15.3.7 All formal training offered to employees, whether through in-house training or from an external training provider, should ideally be linked to unit standards or qualifications that are registered on the National Qualifications Framework. This ensures that employees are able to receive nationally recognised credits and certificates for their learning achievements. This may redress past imbalances in formal education opportunities for people from designated groups.


15.3.8 Where employers consider implementing the Recognition of Prior Learning (RPL) principles to redress historical education and training disadvantages to promote employment equity and validate employee skills and knowledge, this should be based on an employer specific RPL policy.17


15.3.9 Where applicable, employers should consider implementing Learnerships18 to offer occupationally driven, outcomes based learning while creating employment opportunities for previously disadvantaged individuals.


15.3.10 In procuring formal training courses from internal or external providers, employers should take into account the equity profile of the provider.


15.3.11 In procuring formal training courses from external providers, employers should ideally offer preference to suitable Black Economically Empowered companies in support of the development and sustainability of Black Economic Empowerment initiatives.


15.3.12 Employers, particularly those whose workforces include employees who are not functionally literate, should consider offering Adult Basic Education and Training (ABET) opportunities.


15.3.13 An employer's employment equity policy or policies should be a standard component of all training and development courses to ensure that employees understand its philosophy in relation to the workplace.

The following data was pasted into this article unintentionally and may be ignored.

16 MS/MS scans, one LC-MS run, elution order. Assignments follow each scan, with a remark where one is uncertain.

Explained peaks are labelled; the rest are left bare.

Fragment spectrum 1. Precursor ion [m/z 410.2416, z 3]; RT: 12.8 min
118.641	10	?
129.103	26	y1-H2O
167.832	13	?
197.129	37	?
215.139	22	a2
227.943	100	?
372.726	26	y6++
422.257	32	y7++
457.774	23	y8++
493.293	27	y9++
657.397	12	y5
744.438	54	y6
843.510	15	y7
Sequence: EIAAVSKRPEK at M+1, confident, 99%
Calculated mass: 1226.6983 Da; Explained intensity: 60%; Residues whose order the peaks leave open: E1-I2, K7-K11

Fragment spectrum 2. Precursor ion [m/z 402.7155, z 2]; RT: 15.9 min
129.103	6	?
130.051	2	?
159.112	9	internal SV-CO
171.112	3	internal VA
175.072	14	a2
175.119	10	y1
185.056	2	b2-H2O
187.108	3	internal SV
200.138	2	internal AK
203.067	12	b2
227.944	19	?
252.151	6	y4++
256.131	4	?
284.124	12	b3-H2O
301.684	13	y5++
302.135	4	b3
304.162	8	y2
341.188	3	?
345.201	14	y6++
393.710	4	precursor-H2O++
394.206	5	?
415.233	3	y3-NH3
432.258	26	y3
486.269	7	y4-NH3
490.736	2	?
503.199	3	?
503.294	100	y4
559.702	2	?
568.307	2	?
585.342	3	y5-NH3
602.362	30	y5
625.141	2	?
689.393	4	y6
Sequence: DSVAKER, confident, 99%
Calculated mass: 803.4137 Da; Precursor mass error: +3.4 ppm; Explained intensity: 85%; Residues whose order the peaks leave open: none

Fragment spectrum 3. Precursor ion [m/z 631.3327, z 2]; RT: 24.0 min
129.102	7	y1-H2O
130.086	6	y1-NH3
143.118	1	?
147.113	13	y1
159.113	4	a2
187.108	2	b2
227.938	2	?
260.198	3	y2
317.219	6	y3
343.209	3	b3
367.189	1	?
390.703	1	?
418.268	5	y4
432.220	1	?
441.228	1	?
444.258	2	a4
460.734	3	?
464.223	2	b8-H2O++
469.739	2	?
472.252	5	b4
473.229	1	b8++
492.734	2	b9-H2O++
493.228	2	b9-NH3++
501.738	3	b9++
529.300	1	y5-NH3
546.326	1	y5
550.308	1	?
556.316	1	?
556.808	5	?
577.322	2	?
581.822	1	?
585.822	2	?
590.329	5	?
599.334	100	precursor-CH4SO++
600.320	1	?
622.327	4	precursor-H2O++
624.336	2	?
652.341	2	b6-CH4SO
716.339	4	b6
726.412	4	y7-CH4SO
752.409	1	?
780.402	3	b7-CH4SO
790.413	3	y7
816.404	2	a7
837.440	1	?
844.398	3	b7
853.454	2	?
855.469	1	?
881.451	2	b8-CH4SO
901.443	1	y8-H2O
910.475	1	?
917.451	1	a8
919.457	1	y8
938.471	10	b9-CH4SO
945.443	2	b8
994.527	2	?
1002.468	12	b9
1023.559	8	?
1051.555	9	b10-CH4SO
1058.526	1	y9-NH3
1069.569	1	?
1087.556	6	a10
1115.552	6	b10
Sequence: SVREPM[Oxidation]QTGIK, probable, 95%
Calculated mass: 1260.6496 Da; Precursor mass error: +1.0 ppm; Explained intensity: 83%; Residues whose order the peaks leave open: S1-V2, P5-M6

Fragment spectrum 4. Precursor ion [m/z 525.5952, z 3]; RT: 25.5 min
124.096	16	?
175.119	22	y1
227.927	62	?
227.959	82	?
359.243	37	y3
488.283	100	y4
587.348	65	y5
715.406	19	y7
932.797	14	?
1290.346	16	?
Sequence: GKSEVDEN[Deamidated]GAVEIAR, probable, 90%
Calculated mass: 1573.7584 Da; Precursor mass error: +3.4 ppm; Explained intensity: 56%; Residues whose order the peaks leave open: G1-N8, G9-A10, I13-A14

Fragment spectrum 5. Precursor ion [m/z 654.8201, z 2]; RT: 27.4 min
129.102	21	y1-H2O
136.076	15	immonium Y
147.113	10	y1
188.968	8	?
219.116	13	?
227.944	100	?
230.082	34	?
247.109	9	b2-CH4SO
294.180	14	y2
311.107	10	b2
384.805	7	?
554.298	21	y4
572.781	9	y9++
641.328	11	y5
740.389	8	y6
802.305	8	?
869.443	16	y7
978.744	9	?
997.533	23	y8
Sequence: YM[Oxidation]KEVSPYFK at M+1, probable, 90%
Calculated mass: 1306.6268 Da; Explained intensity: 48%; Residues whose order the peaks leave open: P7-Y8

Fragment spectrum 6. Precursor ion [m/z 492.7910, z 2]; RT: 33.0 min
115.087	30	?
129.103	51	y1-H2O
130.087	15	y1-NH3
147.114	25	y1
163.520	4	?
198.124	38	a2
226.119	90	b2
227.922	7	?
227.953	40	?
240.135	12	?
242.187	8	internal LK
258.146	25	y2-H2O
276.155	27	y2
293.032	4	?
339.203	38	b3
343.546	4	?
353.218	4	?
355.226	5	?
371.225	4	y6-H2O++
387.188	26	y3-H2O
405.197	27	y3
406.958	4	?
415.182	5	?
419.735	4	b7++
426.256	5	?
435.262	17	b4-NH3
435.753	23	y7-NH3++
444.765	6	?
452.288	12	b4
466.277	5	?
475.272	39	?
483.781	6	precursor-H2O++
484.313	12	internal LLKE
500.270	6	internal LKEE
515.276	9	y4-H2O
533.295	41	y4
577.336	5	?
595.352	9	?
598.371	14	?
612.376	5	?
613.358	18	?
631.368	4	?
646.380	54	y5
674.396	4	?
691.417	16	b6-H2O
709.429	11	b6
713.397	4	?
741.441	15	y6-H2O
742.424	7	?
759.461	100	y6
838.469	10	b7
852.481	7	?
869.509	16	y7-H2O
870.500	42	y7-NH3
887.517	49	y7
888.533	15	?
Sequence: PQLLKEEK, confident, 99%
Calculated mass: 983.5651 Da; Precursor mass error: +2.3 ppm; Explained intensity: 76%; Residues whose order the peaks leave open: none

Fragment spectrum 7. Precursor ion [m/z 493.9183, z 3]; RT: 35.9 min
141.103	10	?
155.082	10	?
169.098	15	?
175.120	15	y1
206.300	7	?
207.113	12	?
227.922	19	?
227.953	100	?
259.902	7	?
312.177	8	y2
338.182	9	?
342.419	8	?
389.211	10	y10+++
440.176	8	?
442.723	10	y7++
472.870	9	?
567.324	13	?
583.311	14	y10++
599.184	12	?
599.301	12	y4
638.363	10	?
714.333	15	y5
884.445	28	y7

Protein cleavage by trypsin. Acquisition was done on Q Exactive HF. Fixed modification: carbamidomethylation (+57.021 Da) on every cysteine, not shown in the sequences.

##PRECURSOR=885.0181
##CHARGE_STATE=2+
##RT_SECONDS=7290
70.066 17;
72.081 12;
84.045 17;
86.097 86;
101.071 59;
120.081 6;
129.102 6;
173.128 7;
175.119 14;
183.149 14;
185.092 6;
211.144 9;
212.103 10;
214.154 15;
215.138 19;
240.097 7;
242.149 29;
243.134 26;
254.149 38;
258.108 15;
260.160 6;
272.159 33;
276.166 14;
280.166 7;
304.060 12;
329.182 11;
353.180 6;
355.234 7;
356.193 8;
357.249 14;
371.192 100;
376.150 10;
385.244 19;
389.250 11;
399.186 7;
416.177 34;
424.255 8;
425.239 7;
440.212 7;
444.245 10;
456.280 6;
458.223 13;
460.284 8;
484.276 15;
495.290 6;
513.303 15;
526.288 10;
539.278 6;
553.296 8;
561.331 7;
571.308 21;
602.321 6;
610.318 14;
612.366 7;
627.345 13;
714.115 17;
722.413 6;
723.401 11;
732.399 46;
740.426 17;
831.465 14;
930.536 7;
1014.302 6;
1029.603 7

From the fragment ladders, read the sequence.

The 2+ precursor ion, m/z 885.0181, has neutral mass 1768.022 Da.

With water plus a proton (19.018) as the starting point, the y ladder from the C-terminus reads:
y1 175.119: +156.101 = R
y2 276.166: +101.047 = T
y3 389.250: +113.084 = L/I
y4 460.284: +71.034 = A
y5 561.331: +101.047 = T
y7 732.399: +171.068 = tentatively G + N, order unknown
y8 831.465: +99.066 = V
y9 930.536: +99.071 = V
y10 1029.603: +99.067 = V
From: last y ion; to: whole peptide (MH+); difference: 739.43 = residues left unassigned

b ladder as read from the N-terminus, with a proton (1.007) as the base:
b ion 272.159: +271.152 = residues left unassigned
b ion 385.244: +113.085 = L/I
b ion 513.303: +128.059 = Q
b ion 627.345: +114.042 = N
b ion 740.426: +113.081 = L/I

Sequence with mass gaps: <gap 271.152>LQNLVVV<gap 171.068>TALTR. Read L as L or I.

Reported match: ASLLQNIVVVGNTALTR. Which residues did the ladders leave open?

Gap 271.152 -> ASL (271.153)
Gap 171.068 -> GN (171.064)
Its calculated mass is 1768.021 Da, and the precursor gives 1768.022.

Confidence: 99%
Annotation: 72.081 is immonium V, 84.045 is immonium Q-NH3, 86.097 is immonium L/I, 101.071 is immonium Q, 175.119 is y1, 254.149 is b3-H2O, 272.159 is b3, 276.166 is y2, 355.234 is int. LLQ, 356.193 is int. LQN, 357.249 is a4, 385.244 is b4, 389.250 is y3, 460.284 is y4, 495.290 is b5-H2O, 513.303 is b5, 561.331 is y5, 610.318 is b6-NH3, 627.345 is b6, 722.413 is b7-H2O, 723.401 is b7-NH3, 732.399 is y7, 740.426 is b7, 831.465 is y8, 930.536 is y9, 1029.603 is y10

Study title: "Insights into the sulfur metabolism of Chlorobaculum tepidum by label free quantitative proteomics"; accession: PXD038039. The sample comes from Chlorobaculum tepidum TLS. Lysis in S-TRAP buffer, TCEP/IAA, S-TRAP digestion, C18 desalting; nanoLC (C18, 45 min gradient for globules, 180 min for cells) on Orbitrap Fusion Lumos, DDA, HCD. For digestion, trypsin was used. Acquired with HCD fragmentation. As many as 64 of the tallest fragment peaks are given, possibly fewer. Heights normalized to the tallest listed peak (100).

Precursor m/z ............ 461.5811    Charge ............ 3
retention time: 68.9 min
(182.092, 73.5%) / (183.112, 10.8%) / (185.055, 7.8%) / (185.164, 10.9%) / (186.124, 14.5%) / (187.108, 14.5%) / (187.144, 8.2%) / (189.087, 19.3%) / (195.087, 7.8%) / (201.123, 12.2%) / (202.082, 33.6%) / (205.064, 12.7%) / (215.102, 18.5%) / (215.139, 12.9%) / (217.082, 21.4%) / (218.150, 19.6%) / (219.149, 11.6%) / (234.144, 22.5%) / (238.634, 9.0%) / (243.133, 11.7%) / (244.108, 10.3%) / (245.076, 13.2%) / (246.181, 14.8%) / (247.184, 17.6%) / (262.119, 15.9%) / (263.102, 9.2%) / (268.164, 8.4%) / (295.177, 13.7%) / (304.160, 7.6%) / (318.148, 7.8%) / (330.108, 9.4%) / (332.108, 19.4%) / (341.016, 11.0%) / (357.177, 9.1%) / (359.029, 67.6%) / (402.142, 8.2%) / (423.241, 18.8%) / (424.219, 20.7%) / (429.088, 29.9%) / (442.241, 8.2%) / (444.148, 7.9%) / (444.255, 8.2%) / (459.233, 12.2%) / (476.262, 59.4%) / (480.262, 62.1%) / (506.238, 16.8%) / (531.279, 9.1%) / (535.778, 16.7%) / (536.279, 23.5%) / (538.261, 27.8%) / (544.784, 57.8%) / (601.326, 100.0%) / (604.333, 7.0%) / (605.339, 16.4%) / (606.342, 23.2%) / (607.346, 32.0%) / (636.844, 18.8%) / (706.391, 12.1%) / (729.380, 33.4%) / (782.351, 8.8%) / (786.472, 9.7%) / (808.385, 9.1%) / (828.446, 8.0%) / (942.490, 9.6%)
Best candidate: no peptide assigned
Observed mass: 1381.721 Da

15.3.14 An employer should offer diversity training to all employees.


15.3.15 Staff responsible for selecting employees for training, either as part of their induction or to develop particular skills, should themselves be trained to: recognise potential, particularly from designated group employees; select trainees according to objective criteria or in terms of the Workplace Skills Plan or training and development policy; align training and development access for designated groups to numerical targets and other objectives set in the Employment Equity Plan; and identify and address any barriers or unfair discrimination practices in the allocation of training opportunities.


15.3.16 An employer should monitor training opportunities in order to identify and address any disparities between groups and to ensure that training is done to achieve the employment equity objectives set out in its Employment Equity Plan.


15.3.17 An employer should conduct post training impact evaluations to track the progress of employees to ensure that training employment equity objectives are met.




15.4.1 Implementing employment equity - Employees from designated groups who are provided with effective training and development interventions are likely to perform better. This may contribute towards improved workplace performance and may increase the profile of employees from designated groups.


15.4.2 Performance management - The performance management system should include the measurement of line managers and supervisors in relation to the contribution they make to the skills development of employees.


15.4.3 Promotion - Effective training and development of employees from designated groups may enhance their skills and knowledge and ultimately their chances for career advancement.



16 A person following and observing another in order to gain experience or insight into a job.


17 RPL as defined by South African Qualifications Authority (SAQA), is a process whereby people's prior learning can be formally recognized in terms of registered qualifications and unit standards, regardless of where and how the learning was attained. RPL acknowledges that people never stop learning, whether it takes place formally at an educational institution, or whether it happens informally.


18 Learnerships are created in terms of the Skills Development Act, No. 97 of 1998 (Chapter 4, Sections 16 to 19).